A culture of “silo working” and a “lack of respect” between midwives, obstetricians and other healthcare professionals has been revealed in an independent review of maternity services in England.
The review found problems with communication, handovers and disagreements about how to handle situations, such as the transition to specialist care.
“Do I think dysfunctional relationships are sometimes a problem in the provision of healthcare? That is a problem we can only address if we recognise it”
The need for improved working relationships between staff groups – including with health visitors, nurses, neonatologists, GPs, paediatricians and anaesthetists – was highlighted by both midwives and obstetricians who submitted evidence to the review.
Such “cultural tensions” should be tackled through improved multi-professional education and training, during both undergraduate teaching and throughout the careers of health professionals, they told the review panel.
The review, chaired by Baroness Julia Cumberlege, was commissioned last year by NHS England partly in response to another major review, the investigation into University Hospitals Morecambe Bay NHS Foundation Trust, following a number of maternal and baby deaths at its Furness Hospital.
The investigation at Morecambe Bay found “serious and shocking” failures at almost every level of the system, including “extremely poor” working relationships between some midwives, paediatricians and obstetricians.
Today’s report on services across the country, called Better Births: Improving outcomes of maternity services in England, called for barriers between midwives, obstetricians and other professionals to be broken down.
Morecambe Bay apologies for failings but claims it is improving
Multi-professional learning should be a “core” part of all pre- and post-registration training for midwives and obstetricians, so that they “understand and respect each other’s skills and perspectives”, it said.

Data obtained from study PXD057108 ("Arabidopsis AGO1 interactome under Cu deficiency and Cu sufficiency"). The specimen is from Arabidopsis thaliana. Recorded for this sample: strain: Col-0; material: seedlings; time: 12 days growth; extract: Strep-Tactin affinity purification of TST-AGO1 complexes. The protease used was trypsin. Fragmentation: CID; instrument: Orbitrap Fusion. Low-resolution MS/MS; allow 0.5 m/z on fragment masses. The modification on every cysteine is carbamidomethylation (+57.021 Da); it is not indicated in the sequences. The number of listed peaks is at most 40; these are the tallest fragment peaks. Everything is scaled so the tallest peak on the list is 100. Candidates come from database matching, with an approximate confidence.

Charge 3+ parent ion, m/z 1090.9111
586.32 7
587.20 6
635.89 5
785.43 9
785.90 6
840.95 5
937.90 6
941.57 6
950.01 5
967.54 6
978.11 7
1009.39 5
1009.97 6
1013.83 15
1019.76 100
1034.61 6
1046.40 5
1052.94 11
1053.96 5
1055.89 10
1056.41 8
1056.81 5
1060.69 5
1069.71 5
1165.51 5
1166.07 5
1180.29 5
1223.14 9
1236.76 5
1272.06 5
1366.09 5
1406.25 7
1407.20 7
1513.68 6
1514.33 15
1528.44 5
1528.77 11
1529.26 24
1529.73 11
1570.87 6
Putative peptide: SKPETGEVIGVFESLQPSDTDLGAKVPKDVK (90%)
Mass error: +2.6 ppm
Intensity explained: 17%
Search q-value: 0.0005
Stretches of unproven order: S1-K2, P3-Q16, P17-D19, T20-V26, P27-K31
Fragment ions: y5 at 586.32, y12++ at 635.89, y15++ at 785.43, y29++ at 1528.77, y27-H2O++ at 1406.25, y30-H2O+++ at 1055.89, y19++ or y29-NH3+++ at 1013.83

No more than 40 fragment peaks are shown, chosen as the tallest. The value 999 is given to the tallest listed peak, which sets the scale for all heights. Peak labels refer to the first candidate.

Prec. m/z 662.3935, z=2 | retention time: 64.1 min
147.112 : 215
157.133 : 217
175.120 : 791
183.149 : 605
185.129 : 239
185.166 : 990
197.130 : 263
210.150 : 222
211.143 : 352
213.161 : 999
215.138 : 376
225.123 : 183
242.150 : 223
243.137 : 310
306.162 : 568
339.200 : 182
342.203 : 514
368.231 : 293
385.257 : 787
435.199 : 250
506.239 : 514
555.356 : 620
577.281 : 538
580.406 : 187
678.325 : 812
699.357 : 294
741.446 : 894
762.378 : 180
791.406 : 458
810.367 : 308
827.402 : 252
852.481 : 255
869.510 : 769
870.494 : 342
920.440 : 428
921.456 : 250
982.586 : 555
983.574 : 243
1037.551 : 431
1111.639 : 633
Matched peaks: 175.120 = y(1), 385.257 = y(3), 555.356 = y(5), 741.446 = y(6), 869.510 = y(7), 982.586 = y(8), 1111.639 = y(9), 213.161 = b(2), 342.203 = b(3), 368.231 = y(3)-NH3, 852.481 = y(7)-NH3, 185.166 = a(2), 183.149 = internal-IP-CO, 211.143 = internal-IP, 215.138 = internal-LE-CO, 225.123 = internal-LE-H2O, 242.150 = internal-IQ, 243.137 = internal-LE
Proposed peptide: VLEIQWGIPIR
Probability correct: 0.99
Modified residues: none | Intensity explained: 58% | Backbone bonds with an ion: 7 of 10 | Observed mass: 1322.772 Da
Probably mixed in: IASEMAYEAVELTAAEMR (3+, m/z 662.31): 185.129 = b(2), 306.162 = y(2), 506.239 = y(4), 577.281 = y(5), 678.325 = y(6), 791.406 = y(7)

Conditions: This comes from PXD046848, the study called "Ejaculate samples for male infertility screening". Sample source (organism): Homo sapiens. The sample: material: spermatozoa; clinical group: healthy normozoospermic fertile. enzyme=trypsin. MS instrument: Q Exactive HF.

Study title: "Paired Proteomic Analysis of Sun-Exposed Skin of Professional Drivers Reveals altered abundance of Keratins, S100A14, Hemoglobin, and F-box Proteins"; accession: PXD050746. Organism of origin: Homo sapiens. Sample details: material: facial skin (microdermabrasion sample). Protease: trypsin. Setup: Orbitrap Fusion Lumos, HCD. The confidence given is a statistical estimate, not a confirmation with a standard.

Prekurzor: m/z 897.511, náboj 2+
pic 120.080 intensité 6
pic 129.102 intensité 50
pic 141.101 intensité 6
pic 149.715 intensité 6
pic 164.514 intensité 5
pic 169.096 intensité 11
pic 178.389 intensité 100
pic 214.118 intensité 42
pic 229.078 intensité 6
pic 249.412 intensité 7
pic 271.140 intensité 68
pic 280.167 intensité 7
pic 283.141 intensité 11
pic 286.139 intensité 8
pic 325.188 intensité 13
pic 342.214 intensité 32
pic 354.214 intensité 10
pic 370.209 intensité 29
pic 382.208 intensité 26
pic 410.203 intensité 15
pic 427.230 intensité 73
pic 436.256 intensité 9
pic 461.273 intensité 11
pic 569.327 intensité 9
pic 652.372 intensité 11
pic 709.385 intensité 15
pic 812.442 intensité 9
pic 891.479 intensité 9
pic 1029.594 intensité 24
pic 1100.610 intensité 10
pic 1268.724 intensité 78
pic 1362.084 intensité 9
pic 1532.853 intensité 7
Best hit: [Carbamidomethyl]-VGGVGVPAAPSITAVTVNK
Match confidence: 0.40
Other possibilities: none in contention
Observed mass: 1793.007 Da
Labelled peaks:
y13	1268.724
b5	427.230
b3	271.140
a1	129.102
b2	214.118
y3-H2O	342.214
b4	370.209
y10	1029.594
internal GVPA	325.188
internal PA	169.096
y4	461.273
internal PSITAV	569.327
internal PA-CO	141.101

National workforce and training body Health Education England should fund the training through post-registration education in 2016-17, with employers taking over the responsibility from that point onwards, said the report.
Each year, it said 5% of all maternity staff should be taught in a “train the trainer” scheme, which will cost around £2m a year.
Meanwhile, the report added that the Nursing and Midwifery Council and the Royal College of Obstetricians and Gynaecologists should review education requirements to ensure multi-professionalism was promoted and that there were shared elements of learning on courses.
When asked if poor working relationships similar to those found at Furness Hospital were identified across the country, review vice chair Sir Cyril Chantler said: “I would like to think there aren’t too many Morecambe Bays.
Review warns of ‘lack of respect’ between maternity staff
“But if you asked me as a doctor, do I think dysfunctional relationships are sometimes a problem in the provision of healthcare – as in the provision of any service – I would say that is a problem which we can only address if we recognise it. Part of the themes of our report is to ensure we do recognise it,” he said.
The report makes a series of recommendations for the NHS, government and other bodies such as regulators, based on seven themes.
These are to ensure personalised care for the mother, to provide continuity of care, safer care, better postnatal and perinatal mental health services, improved multi-professional working, more provision and commissioning of services across boundaries, and reforms of payment systems for maternity services.